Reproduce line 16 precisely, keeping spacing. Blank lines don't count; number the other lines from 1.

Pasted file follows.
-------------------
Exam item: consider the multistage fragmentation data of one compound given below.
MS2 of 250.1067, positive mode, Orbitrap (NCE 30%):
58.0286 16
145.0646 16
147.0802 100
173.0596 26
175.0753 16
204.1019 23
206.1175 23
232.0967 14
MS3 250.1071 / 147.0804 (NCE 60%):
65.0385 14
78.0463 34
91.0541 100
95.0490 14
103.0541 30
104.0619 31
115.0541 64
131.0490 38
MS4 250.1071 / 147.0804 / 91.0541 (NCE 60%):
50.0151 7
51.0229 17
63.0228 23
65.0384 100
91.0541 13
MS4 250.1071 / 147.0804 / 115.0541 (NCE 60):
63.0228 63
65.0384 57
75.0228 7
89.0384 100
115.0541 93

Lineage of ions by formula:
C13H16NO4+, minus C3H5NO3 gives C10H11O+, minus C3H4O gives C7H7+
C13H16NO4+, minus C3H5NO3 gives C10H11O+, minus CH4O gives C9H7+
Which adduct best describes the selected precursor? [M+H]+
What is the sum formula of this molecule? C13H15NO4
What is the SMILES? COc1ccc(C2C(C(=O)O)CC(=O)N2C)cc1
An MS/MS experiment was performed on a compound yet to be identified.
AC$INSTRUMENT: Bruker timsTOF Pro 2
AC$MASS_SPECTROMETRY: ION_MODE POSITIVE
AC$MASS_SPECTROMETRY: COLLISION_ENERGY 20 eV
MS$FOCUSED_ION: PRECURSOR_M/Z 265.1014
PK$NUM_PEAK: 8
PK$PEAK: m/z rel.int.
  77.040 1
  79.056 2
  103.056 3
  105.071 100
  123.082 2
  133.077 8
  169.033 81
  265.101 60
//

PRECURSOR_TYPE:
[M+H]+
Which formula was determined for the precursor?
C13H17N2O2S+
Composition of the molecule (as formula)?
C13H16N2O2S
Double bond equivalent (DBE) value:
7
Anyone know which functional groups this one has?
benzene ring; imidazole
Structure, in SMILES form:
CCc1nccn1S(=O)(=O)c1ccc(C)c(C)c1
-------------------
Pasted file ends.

103.0541 30